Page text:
Maximize Your Sleep to Improve Your Workouts

Most gym-goers spend a lot of time thinking about what they are doing during the hour of the day that they are working out. That’s all good and well, but if they really want to improve their performance, they need to all give attention to the few years that they are - or are not - sleeping each day.

In this article, we discover why sleep is so crucial to your workout success. We’ll also provide you with 6 sleep hacks to help you maximize your sleep to improve your workouts.

The first phase of sleep is known as non-REM or non-Dream sleep. This is shallow sleep during which your brain waves perform in rapid, irregular patterns. Your muscles become totally relaxed and your metabolism slows further as more melatonin is released. You will go through this first stage several times during the course of the evening. Each one will last between 30 seconds and seven minutes.

You now cruise straight into phase two, which has been called true sleep. About 20% of your night will be spent in this stage. It is characterized by enlarged brain waves as your mind produces fragmented ideas and visuals. Yet you are in deep sleep and have no awareness of your surroundings.

Phases three and four are known as the delta zone. You are moving from deeper into the deepest sleep. During this phase the majority of the blood coursing around your body is being directed to your muscles. Your brain produces enlarged, slow waves. You are now in the power stage of sleep. Someone trying to wake you would have the most difficulty during stage four sleep. That’s because it’s during this phase that your body is replenishing, recovering and repairing itself. Ideally you will spend about 50% of the night in stage four sleep.

About two hours into your slumber your eyes will start to quiver rapidly backwards and forwards. You are entering what scientists have dubbed Rapid Eye Movement (REM) sleep. Researchers have discovered that during a good night’s sleep you will move in and out of the REM stage several times. It is during REM sleep that you dream, as more blood is redirected to your brain. In fact, during REM your brain is acting almost as if you were awake.

Throughout the night, you are constantly moving through the 5 phases of sleep – the four non-REM stages and REM – such that every 90 minutes you are in REM sleep. Each time you enter REM, however, the phase lasts longer.

After seven to eight hours of uninterrupted sleep, you will go through six or seven complete sleep cycles. You will wake up refreshed, invigorated and ready to seize the coming day.

It should be clear from the above that several portions of broken sleep do not add up to the same amount of uninterrupted sleep. If you are waking up several times during the night, you may not be giving yourself enough time to reach stage four non-REM or REM sleep. Then, when – and if – you drift back to sleep again you start back at Phase One again. That’s why people who suffer from broken sleep can suffer from fatigue, apathy, and depression the next day.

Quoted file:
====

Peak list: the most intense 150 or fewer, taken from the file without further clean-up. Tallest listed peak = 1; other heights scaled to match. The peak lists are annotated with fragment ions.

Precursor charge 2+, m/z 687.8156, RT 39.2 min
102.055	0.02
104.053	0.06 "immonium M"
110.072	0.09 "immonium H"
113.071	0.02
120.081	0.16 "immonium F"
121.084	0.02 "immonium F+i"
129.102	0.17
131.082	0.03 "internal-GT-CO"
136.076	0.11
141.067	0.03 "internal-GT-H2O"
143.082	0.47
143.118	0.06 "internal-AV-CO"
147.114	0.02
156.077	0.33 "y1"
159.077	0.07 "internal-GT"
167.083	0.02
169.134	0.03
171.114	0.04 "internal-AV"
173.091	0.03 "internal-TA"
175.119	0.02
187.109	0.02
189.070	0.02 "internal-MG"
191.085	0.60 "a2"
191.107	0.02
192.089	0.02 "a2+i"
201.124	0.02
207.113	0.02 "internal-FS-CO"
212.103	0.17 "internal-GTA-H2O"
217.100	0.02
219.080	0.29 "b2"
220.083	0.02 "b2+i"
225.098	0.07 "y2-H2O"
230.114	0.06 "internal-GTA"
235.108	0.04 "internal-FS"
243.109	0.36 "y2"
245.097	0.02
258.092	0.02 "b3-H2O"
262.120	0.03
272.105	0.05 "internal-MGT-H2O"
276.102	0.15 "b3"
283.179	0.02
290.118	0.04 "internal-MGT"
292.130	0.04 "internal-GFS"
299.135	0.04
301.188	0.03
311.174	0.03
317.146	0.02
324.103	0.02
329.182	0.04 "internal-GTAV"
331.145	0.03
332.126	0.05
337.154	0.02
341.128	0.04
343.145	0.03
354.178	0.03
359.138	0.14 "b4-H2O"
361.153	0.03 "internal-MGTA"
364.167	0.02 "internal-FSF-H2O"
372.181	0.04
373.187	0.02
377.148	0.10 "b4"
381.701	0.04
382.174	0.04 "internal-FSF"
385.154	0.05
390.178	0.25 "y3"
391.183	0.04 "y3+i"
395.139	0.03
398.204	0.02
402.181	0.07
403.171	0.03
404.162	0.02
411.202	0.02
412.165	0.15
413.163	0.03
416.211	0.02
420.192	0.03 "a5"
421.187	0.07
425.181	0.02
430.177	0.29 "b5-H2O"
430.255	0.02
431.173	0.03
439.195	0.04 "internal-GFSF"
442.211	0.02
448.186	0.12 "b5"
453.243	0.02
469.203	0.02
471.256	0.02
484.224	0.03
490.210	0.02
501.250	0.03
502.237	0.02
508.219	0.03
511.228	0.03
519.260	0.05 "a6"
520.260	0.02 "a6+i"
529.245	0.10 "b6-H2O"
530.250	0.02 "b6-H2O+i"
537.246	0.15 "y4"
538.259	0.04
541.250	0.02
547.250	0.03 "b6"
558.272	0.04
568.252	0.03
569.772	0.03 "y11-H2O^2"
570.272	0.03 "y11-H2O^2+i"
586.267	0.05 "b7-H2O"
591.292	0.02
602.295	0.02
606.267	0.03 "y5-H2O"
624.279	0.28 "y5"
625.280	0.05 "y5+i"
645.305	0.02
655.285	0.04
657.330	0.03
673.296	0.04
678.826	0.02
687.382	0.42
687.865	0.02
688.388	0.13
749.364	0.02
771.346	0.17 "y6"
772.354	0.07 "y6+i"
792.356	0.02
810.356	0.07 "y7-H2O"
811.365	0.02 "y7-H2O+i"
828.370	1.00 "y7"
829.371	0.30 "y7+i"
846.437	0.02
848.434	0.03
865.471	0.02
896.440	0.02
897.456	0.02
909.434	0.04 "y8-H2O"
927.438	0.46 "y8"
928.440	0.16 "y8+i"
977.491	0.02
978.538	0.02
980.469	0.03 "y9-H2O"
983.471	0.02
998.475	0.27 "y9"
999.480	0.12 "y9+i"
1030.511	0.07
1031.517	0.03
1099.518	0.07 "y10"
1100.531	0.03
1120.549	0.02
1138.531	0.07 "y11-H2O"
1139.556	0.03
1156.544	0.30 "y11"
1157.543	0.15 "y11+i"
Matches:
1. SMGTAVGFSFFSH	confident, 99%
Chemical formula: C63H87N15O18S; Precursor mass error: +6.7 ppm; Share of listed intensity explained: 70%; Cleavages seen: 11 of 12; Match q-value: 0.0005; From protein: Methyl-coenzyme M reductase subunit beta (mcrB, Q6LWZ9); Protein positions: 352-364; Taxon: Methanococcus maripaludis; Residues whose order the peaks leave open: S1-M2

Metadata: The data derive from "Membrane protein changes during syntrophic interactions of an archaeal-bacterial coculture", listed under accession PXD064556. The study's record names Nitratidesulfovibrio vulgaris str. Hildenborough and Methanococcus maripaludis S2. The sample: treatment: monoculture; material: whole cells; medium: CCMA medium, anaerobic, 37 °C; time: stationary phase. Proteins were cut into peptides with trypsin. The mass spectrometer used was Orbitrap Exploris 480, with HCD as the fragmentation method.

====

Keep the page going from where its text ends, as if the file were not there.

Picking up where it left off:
When you are regularly denied the cyclical 5 phases of sleep you develop what is called sleep debt. Sleep debt prevents you from getting the amount of REM sleep that you need. REM sleep is vital for mental health. Bodily repair takes place during Stage 4 of non-REM sleep. Without these vital repair stages, you will suffer from:

  • Reduced attention span
  • Memory and vocabulary loss
  • Diminished analytical thinking ability
  • Diminished creativity
  • Diminished sense of humor and social skills
  • Diminished communication and decision skills
  • Diminished resistance to viruses
  • Reduced work productivity
  • Enhanced risk-taking
  • Increased likelihood of heart attack
  • Increased susceptibility to diabetes
  • Increased susceptibility to cold and flu
  • Increased irritability
  • Fat gain
  • General lethargy
  • Fatigue
  • Lack of interest in what is going on around you

That is quite an ominous list. However, many people who are accustomed to getting by on a minimum amount of sleep are not even aware of many of these effects. Even though constant sleep shortage may diminish their mental faculties – specifically their alertness and reaction time – they operate under the mistaken impression that they haven’t been affected at all.

A workout you should try if you didn’t sleep well the night prior:

Sleep deprivation will negatively affect your workouts. You will be less switched on mentally, so that your reactions will be slower. As a result, your motor neurons will not fire as efficiently. You will be less coordinated, which will increase your risk of injury. That can make the gym, with all that heavy weight round, a dangerous place!

Share it

According to a 2007 study, sleep deprivation will also lead to reduced glucose uptake by the body’s muscle cells. That means that you will have less energy to fuel your training.

Another study pinpointed the non-dream REM stage of sleep as being critical to protein synthesis and muscle repair. Interrupted sleep will seriously impair that process.

  • Develop a nighttime routine where you go to bed, and get up at the same time every day.
  • Invest in quality bedroom hardware. Upgrade your mattress, bed base, and pillow to more ergonomically enhanced versions.
  • Keep the bedroom as dark and quiet as possible. Try to maintain an ideal temperature of between 60-67 degrees Fahrenheit (15.5-19.4 degrees Celsius).
  • Make the bedroom a tech-free zone (that includes your phone!).
  • Don’t drink coffee after 4 pm.
  • Start winding down for bed an hour ahead of time; read a book, take a warm bath and drink some herbal tea.
Share it

Weekly knowledge exclusively for people who want to improve their health, fitness and mindset.

First name